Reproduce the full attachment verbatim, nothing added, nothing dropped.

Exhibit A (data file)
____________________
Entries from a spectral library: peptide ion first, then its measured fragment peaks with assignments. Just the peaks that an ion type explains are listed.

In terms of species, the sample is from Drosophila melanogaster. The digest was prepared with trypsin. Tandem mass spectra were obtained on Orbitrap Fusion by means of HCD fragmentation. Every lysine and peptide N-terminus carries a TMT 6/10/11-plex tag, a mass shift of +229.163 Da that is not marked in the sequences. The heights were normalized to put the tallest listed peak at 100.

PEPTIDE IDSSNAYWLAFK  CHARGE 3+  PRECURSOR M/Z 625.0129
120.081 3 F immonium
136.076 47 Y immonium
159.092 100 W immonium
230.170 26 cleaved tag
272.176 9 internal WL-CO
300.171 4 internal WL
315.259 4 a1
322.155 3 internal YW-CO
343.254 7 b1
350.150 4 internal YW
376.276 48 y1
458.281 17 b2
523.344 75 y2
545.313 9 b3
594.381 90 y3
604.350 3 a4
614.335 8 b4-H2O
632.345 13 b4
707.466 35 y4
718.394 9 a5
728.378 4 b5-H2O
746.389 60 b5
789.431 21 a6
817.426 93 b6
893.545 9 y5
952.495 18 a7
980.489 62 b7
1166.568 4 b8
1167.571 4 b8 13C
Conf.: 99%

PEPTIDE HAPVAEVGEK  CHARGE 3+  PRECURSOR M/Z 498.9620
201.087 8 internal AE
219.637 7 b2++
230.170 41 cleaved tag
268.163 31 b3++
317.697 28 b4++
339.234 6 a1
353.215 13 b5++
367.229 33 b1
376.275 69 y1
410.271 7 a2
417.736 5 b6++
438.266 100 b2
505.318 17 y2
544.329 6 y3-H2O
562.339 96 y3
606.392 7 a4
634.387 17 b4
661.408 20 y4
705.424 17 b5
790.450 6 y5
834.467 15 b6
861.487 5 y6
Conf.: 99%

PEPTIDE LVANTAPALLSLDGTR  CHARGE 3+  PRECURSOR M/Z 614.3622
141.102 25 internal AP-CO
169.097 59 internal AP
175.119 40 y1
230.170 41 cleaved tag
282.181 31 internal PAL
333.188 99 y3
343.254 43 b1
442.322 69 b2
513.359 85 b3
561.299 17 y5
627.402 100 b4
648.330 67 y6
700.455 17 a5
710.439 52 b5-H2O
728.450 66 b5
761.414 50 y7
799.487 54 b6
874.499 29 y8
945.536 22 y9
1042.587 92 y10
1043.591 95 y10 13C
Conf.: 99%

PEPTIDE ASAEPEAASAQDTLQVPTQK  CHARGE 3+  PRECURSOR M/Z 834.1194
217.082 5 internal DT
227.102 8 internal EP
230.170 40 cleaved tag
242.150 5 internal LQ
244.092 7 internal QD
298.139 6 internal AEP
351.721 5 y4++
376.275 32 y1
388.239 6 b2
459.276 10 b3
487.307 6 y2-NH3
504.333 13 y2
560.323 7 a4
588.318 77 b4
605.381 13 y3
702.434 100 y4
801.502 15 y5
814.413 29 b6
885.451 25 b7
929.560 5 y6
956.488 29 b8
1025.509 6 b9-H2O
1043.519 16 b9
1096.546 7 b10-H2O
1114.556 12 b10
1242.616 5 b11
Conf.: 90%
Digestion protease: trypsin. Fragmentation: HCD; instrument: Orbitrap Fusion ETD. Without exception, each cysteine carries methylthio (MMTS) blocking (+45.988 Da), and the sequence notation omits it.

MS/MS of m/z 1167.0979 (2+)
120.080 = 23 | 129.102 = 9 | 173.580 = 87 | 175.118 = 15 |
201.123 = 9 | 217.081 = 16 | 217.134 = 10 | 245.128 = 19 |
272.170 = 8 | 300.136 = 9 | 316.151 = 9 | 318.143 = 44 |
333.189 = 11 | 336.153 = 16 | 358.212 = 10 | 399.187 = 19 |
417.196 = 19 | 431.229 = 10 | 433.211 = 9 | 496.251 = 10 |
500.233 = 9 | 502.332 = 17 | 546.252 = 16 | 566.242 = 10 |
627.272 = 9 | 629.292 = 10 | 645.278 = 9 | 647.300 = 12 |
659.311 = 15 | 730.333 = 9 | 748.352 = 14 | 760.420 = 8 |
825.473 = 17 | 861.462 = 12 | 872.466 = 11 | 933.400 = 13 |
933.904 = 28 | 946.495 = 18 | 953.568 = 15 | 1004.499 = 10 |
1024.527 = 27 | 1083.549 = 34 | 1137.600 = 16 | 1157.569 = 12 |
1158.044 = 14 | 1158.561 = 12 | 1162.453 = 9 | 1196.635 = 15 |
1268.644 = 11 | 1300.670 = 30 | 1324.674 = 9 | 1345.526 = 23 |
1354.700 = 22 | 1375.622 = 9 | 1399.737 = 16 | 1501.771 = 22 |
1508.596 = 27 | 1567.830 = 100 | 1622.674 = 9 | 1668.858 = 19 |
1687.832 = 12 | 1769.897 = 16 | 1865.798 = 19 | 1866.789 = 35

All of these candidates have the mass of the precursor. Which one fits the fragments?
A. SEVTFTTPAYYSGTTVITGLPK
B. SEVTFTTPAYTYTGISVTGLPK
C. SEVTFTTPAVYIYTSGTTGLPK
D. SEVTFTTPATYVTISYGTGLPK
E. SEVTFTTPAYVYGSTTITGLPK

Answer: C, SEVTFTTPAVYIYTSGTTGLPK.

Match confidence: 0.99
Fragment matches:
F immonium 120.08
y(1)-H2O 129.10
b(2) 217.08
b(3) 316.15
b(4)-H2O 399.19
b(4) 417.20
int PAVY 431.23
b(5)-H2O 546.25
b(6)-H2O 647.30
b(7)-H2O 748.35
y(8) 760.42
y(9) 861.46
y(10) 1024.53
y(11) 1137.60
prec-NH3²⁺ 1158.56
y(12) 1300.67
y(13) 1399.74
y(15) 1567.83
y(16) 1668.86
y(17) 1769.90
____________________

Entries from a spectral library: peptide ion first, then its measured fragment peaks with assignments. Just the peaks that an ion type explains are listed.

In terms of species, the sample is from Drosophila melanogaster. The digest was prepared with trypsin. Tandem mass spectra were obtained on Orbitrap Fusion by means of HCD fragmentation. Every lysine and peptide N-terminus carries a TMT 6/10/11-plex tag, a mass shift of +229.163 Da that is not marked in the sequences. The heights were normalized to put the tallest listed peak at 100.

PEPTIDE IDSSNAYWLAFK  CHARGE 3+  PRECURSOR M/Z 625.0129
120.081 3 F immonium
136.076 47 Y immonium
159.092 100 W immonium
230.170 26 cleaved tag
272.176 9 internal WL-CO
300.171 4 internal WL
315.259 4 a1
322.155 3 internal YW-CO
343.254 7 b1
350.150 4 internal YW
376.276 48 y1
458.281 17 b2
523.344 75 y2
545.313 9 b3
594.381 90 y3
604.350 3 a4
614.335 8 b4-H2O
632.345 13 b4
707.466 35 y4
718.394 9 a5
728.378 4 b5-H2O
746.389 60 b5
789.431 21 a6
817.426 93 b6
893.545 9 y5
952.495 18 a7
980.489 62 b7
1166.568 4 b8
1167.571 4 b8 13C
Conf.: 99%

PEPTIDE HAPVAEVGEK  CHARGE 3+  PRECURSOR M/Z 498.9620
201.087 8 internal AE
219.637 7 b2++
230.170 41 cleaved tag
268.163 31 b3++
317.697 28 b4++
339.234 6 a1
353.215 13 b5++
367.229 33 b1
376.275 69 y1
410.271 7 a2
417.736 5 b6++
438.266 100 b2
505.318 17 y2
544.329 6 y3-H2O
562.339 96 y3
606.392 7 a4
634.387 17 b4
661.408 20 y4
705.424 17 b5
790.450 6 y5
834.467 15 b6
861.487 5 y6
Conf.: 99%

PEPTIDE LVANTAPALLSLDGTR  CHARGE 3+  PRECURSOR M/Z 614.3622
141.102 25 internal AP-CO
169.097 59 internal AP
175.119 40 y1
230.170 41 cleaved tag
282.181 31 internal PAL
333.188 99 y3
343.254 43 b1
442.322 69 b2
513.359 85 b3
561.299 17 y5
627.402 100 b4
648.330 67 y6
700.455 17 a5
710.439 52 b5-H2O
728.450 66 b5
761.414 50 y7
799.487 54 b6
874.499 29 y8
945.536 22 y9
1042.587 92 y10
1043.591 95 y10 13C
Conf.: 99%

PEPTIDE ASAEPEAASAQDTLQVPTQK  CHARGE 3+  PRECURSOR M/Z 834.1194
217.082 5 internal DT
227.102 8 internal EP
230.170 40 cleaved tag
242.150 5 internal LQ
244.092 7 internal QD
298.139 6 internal AEP
351.721 5 y4++
376.275 32 y1
388.239 6 b2
459.276 10 b3
487.307 6 y2-NH3
504.333 13 y2
560.323 7 a4
588.318 77 b4
605.381 13 y3
702.434 100 y4
801.502 15 y5
814.413 29 b6
885.451 25 b7
929.560 5 y6
956.488 29 b8
1025.509 6 b9-H2O
1043.519 16 b9
1096.546 7 b10-H2O
1114.556 12 b10
1242.616 5 b11
Conf.: 90%
Digestion protease: trypsin. Fragmentation: HCD; instrument: Orbitrap Fusion ETD. Without exception, each cysteine carries methylthio (MMTS) blocking (+45.988 Da), and the sequence notation omits it.

MS/MS of m/z 1167.0979 (2+)
120.080 = 23 | 129.102 = 9 | 173.580 = 87 | 175.118 = 15 |
201.123 = 9 | 217.081 = 16 | 217.134 = 10 | 245.128 = 19 |
272.170 = 8 | 300.136 = 9 | 316.151 = 9 | 318.143 = 44 |
333.189 = 11 | 336.153 = 16 | 358.212 = 10 | 399.187 = 19 |
417.196 = 19 | 431.229 = 10 | 433.211 = 9 | 496.251 = 10 |
500.233 = 9 | 502.332 = 17 | 546.252 = 16 | 566.242 = 10 |
627.272 = 9 | 629.292 = 10 | 645.278 = 9 | 647.300 = 12 |
659.311 = 15 | 730.333 = 9 | 748.352 = 14 | 760.420 = 8 |
825.473 = 17 | 861.462 = 12 | 872.466 = 11 | 933.400 = 13 |
933.904 = 28 | 946.495 = 18 | 953.568 = 15 | 1004.499 = 10 |
1024.527 = 27 | 1083.549 = 34 | 1137.600 = 16 | 1157.569 = 12 |
1158.044 = 14 | 1158.561 = 12 | 1162.453 = 9 | 1196.635 = 15 |
1268.644 = 11 | 1300.670 = 30 | 1324.674 = 9 | 1345.526 = 23 |
1354.700 = 22 | 1375.622 = 9 | 1399.737 = 16 | 1501.771 = 22 |
1508.596 = 27 | 1567.830 = 100 | 1622.674 = 9 | 1668.858 = 19 |
1687.832 = 12 | 1769.897 = 16 | 1865.798 = 19 | 1866.789 = 35

All of these candidates have the mass of the precursor. Which one fits the fragments?
A. SEVTFTTPAYYSGTTVITGLPK
B. SEVTFTTPAYTYTGISVTGLPK
C. SEVTFTTPAVYIYTSGTTGLPK
D. SEVTFTTPATYVTISYGTGLPK
E. SEVTFTTPAYVYGSTTITGLPK

Answer: C, SEVTFTTPAVYIYTSGTTGLPK.

Match confidence: 0.99
Fragment matches:
F immonium 120.08
y(1)-H2O 129.10
b(2) 217.08
b(3) 316.15
b(4)-H2O 399.19
b(4) 417.20
int PAVY 431.23
b(5)-H2O 546.25
b(6)-H2O 647.30
b(7)-H2O 748.35
y(8) 760.42
y(9) 861.46
y(10) 1024.53
y(11) 1137.60
prec-NH3²⁺ 1158.56
y(12) 1300.67
y(13) 1399.74
y(15) 1567.83
y(16) 1668.86
y(17) 1769.90